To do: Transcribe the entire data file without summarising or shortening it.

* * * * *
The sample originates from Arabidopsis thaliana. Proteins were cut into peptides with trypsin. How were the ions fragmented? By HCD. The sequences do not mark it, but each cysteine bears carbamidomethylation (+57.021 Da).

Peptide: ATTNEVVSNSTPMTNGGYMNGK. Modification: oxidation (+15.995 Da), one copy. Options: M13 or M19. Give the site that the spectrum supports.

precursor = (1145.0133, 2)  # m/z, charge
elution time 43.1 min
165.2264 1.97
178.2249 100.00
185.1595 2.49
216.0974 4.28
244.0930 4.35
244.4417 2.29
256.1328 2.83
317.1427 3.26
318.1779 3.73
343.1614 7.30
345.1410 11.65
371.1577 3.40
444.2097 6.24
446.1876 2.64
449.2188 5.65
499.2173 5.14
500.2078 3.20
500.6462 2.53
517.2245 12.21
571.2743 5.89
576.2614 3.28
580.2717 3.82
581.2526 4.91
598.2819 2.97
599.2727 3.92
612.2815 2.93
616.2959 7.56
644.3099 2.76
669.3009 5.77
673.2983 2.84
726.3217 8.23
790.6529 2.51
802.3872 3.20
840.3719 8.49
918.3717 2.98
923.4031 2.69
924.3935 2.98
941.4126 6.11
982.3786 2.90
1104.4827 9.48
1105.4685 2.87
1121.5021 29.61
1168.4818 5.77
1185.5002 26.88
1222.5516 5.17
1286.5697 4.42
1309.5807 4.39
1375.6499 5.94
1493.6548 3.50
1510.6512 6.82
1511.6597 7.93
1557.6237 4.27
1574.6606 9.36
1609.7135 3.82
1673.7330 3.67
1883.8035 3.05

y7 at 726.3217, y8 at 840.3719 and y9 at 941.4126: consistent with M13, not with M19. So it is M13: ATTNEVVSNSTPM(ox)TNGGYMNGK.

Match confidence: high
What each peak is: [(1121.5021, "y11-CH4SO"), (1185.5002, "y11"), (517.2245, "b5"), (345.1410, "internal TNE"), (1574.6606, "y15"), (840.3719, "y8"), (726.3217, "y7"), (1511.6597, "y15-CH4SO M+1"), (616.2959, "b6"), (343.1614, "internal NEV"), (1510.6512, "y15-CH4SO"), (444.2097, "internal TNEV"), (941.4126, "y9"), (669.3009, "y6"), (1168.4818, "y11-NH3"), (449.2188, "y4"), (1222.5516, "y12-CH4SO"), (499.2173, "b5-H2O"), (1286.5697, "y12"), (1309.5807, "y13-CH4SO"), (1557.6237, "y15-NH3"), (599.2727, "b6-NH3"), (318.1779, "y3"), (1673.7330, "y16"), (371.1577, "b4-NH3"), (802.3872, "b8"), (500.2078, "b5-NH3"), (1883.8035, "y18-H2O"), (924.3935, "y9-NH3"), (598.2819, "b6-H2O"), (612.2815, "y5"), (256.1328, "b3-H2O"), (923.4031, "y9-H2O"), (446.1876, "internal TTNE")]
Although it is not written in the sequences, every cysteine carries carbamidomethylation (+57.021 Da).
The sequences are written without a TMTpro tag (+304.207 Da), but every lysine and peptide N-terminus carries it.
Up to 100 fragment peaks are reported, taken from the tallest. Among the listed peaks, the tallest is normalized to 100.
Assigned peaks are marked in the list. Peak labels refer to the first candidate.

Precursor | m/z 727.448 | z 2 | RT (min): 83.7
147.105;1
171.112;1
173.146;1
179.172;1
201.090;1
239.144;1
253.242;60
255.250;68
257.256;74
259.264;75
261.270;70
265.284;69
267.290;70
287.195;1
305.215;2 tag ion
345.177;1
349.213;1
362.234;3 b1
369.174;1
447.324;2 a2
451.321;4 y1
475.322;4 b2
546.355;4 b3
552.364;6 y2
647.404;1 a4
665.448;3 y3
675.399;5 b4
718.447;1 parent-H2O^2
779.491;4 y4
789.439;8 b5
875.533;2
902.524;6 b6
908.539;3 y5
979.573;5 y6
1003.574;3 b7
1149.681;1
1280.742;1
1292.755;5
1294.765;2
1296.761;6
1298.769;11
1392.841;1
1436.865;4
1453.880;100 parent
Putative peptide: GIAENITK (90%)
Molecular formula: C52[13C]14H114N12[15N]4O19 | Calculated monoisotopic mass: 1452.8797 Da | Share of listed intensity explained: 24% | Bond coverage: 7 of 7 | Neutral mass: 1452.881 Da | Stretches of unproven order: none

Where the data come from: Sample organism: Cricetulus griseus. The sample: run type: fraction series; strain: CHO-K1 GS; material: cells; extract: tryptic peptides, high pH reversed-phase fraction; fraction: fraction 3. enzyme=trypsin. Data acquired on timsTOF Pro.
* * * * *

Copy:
The sample originates from Arabidopsis thaliana. Proteins were cut into peptides with trypsin. How were the ions fragmented? By HCD. The sequences do not mark it, but each cysteine bears carbamidomethylation (+57.021 Da).

Peptide: ATTNEVVSNSTPMTNGGYMNGK. Modification: oxidation (+15.995 Da), one copy. Options: M13 or M19. Give the site that the spectrum supports.

precursor = (1145.0133, 2)  # m/z, charge
elution time 43.1 min
165.2264 1.97
178.2249 100.00
185.1595 2.49
216.0974 4.28
244.0930 4.35
244.4417 2.29
256.1328 2.83
317.1427 3.26
318.1779 3.73
343.1614 7.30
345.1410 11.65
371.1577 3.40
444.2097 6.24
446.1876 2.64
449.2188 5.65
499.2173 5.14
500.2078 3.20
500.6462 2.53
517.2245 12.21
571.2743 5.89
576.2614 3.28
580.2717 3.82
581.2526 4.91
598.2819 2.97
599.2727 3.92
612.2815 2.93
616.2959 7.56
644.3099 2.76
669.3009 5.77
673.2983 2.84
726.3217 8.23
790.6529 2.51
802.3872 3.20
840.3719 8.49
918.3717 2.98
923.4031 2.69
924.3935 2.98
941.4126 6.11
982.3786 2.90
1104.4827 9.48
1105.4685 2.87
1121.5021 29.61
1168.4818 5.77
1185.5002 26.88
1222.5516 5.17
1286.5697 4.42
1309.5807 4.39
1375.6499 5.94
1493.6548 3.50
1510.6512 6.82
1511.6597 7.93
1557.6237 4.27
1574.6606 9.36
1609.7135 3.82
1673.7330 3.67
1883.8035 3.05

y7 at 726.3217, y8 at 840.3719 and y9 at 941.4126: consistent with M13, not with M19. So it is M13: ATTNEVVSNSTPM(ox)TNGGYMNGK.

Match confidence: high
What each peak is: [(1121.5021, "y11-CH4SO"), (1185.5002, "y11"), (517.2245, "b5"), (345.1410, "internal TNE"), (1574.6606, "y15"), (840.3719, "y8"), (726.3217, "y7"), (1511.6597, "y15-CH4SO M+1"), (616.2959, "b6"), (343.1614, "internal NEV"), (1510.6512, "y15-CH4SO"), (444.2097, "internal TNEV"), (941.4126, "y9"), (669.3009, "y6"), (1168.4818, "y11-NH3"), (449.2188, "y4"), (1222.5516, "y12-CH4SO"), (499.2173, "b5-H2O"), (1286.5697, "y12"), (1309.5807, "y13-CH4SO"), (1557.6237, "y15-NH3"), (599.2727, "b6-NH3"), (318.1779, "y3"), (1673.7330, "y16"), (371.1577, "b4-NH3"), (802.3872, "b8"), (500.2078, "b5-NH3"), (1883.8035, "y18-H2O"), (924.3935, "y9-NH3"), (598.2819, "b6-H2O"), (612.2815, "y5"), (256.1328, "b3-H2O"), (923.4031, "y9-H2O"), (446.1876, "internal TTNE")]
Although it is not written in the sequences, every cysteine carries carbamidomethylation (+57.021 Da).
The sequences are written without a TMTpro tag (+304.207 Da), but every lysine and peptide N-terminus carries it.
Up to 100 fragment peaks are reported, taken from the tallest. Among the listed peaks, the tallest is normalized to 100.
Assigned peaks are marked in the list. Peak labels refer to the first candidate.

Precursor | m/z 727.448 | z 2 | RT (min): 83.7
147.105;1
171.112;1
173.146;1
179.172;1
201.090;1
239.144;1
253.242;60
255.250;68
257.256;74
259.264;75
261.270;70
265.284;69
267.290;70
287.195;1
305.215;2 tag ion
345.177;1
349.213;1
362.234;3 b1
369.174;1
447.324;2 a2
451.321;4 y1
475.322;4 b2
546.355;4 b3
552.364;6 y2
647.404;1 a4
665.448;3 y3
675.399;5 b4
718.447;1 parent-H2O^2
779.491;4 y4
789.439;8 b5
875.533;2
902.524;6 b6
908.539;3 y5
979.573;5 y6
1003.574;3 b7
1149.681;1
1280.742;1
1292.755;5
1294.765;2
1296.761;6
1298.769;11
1392.841;1
1436.865;4
1453.880;100 parent
Putative peptide: GIAENITK (90%)
Molecular formula: C52[13C]14H114N12[15N]4O19 | Calculated monoisotopic mass: 1452.8797 Da | Share of listed intensity explained: 24% | Bond coverage: 7 of 7 | Neutral mass: 1452.881 Da | Stretches of unproven order: none

Where the data come from: Sample organism: Cricetulus griseus. The sample: run type: fraction series; strain: CHO-K1 GS; material: cells; extract: tryptic peptides, high pH reversed-phase fraction; fraction: fraction 3. enzyme=trypsin. Data acquired on timsTOF Pro.